Patrick Costello TD speaks on community development and the Green Party’s core belief that we need to work with communities not for communities
Full Speech Transcript:
A few jokes were made to me from one or two other Deputies about how there is probably not much rural development happening in Dublin South Central. This is, however, a session on rural and community development, and at the heart of that are the same fundamental principles. Community development is about the empowerment of local communities, be they geographic or based on identity or interests. This concerns strengthening the capacity of people as active agents and active citizens through their networks and the institutions which are available to them.
During the early 1990s we in this country had what was described as the flagship of Europe in terms of community development and anti-poverty work. Two strands were working in co-operation. There was a locally focused, community-driven process that was grassroots and bottom up, and there was a centralised, Government-led approach. Over the years we have created a major imbalance and have moved away from the local grassroots focus to an overly centralised, overly prescriptive and overly prescribed system that provides community supports for people, not working with them. This shift has been to the detriment of the definition of community development I spoke of earlier. This move happened long before the recession. We cannot simply blame the recession for cutting local services. The move away from the local to the central was already happening.
Yes, the amount of money we put into services is important, and we need to spend on community development services, but how we spend that money and how it is given is just as important. We need to be putting it into the grassroots and allow communities to spend the money themselves on the problems they identify, instead of an overly centralised, overly prescriptive and top-down approach. We need to be doing things with communities instead of for communities.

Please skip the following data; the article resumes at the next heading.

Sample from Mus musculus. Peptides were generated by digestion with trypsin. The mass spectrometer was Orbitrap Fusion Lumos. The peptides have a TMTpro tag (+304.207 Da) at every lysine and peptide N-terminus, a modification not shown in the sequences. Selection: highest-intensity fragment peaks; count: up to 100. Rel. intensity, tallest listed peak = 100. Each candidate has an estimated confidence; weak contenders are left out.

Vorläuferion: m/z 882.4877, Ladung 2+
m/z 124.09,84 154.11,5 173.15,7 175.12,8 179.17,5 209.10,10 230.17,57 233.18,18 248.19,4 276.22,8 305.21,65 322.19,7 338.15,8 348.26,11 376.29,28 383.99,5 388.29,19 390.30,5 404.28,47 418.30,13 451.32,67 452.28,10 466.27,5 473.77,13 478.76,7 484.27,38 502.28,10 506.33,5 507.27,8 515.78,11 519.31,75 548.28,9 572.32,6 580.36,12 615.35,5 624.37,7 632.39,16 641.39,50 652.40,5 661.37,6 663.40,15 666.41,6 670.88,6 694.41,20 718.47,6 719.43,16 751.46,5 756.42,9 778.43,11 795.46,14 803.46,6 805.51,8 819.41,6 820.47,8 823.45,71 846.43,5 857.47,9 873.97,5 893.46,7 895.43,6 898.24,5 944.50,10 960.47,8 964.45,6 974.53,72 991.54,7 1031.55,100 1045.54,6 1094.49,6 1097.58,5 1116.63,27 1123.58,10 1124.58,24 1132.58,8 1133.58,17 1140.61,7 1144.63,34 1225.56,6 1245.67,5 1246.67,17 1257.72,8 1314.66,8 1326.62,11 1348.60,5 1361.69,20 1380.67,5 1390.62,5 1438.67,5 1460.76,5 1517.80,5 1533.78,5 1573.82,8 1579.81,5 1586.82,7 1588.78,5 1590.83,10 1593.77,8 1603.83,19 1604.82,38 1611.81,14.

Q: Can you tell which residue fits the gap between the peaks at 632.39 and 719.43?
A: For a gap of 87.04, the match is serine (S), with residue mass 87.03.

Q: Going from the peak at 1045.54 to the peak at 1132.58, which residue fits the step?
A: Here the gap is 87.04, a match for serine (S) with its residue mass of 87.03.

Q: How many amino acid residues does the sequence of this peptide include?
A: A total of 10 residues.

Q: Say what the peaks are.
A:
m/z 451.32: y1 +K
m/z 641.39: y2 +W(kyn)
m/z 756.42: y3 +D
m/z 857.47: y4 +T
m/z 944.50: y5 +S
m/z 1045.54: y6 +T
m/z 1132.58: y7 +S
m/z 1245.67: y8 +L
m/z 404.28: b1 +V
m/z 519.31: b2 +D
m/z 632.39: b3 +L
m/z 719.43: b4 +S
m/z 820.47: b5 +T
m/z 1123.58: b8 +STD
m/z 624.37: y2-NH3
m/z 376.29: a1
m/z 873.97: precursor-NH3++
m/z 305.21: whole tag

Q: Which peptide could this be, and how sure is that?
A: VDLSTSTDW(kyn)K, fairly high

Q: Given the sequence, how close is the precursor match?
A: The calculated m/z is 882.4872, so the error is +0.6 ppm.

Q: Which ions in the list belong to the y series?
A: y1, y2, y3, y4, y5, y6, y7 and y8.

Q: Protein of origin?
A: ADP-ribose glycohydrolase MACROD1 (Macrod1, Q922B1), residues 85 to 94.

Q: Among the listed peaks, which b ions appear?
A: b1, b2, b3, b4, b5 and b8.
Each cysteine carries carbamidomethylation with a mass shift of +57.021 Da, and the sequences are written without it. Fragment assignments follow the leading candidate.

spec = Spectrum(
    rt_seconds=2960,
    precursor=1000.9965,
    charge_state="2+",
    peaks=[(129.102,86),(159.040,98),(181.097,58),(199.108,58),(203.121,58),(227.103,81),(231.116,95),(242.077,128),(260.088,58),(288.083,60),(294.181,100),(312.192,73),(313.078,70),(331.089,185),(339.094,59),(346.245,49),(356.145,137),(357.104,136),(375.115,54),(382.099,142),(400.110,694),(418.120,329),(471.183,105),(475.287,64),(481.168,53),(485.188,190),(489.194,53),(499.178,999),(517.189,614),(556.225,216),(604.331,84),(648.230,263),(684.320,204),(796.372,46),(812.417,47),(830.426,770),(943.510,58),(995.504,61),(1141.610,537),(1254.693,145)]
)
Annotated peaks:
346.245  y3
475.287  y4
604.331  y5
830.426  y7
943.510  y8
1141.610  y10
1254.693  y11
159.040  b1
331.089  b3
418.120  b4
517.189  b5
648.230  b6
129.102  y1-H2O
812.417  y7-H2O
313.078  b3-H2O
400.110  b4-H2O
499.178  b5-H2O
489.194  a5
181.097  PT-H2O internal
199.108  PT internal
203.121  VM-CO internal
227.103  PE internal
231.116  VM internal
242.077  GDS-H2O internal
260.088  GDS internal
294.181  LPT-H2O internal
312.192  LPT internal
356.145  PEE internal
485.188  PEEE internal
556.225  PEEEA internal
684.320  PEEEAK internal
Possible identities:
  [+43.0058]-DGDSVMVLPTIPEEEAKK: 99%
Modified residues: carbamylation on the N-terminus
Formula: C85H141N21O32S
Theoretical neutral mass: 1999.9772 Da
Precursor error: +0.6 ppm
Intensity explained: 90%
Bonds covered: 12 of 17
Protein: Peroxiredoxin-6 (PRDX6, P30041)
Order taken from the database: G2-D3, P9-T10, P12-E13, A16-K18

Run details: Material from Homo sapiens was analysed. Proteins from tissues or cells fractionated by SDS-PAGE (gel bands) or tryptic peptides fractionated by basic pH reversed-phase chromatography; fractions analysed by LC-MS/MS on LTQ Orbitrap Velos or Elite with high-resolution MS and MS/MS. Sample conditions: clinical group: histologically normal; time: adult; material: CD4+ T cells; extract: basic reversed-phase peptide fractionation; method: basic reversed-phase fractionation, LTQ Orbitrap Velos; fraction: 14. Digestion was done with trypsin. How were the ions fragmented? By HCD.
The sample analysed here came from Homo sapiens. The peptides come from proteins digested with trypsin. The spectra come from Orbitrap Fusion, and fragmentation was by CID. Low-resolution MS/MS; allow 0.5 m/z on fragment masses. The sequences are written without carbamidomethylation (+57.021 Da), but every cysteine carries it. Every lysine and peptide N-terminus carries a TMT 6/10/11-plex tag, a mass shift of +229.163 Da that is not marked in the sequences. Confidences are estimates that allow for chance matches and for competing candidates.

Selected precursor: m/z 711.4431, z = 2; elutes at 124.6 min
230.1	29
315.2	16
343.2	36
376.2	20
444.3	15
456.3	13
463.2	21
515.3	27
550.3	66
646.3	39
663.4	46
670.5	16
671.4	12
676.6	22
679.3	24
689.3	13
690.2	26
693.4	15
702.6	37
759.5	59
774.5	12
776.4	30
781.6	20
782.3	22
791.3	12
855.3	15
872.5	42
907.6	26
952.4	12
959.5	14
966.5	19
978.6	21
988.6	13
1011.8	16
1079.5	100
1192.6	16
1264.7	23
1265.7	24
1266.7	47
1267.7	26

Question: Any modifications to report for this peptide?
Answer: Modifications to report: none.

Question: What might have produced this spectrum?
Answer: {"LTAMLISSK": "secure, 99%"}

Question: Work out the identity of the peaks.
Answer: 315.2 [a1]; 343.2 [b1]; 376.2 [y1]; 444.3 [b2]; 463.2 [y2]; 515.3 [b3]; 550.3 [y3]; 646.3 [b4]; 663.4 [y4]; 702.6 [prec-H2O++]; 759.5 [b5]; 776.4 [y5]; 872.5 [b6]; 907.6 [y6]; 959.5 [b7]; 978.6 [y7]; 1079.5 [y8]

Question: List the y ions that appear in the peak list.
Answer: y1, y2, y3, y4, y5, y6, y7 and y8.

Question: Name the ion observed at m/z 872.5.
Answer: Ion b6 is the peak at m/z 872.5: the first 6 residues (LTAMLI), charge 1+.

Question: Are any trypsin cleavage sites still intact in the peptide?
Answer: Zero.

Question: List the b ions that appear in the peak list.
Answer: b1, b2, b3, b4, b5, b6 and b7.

Essentially, the system we now have is the social inclusion and community activation programme, SICAP, model. Recent studies by the ESRI on SICAP have highlighted the top-down approach and this overly restrictive and overly bureaucratic approach. We look at quantitative outputs instead of qualitative outputs. We measure numbers and tick boxes instead of looking at the empowerment of the communities and the strengthening of the capacity of local groups to address their own problems themselves, which has a transformative effect beyond what we initially put the money into. It builds that capacity to look at problems that come next, and the next problem and the next problem. We need to move away from that system and get the balance right. We need to look at ways we can empower communities more. I welcome the Minister of State’s comments earlier when he spoke of moving to the community-led community development model. That is how it was previously when community development worked best in the State and when it was a leader across the European Union. We need to get back there again. I am hopeful and I have great faith in the Minister of State, Deputy O’Brien, to deliver the change we need.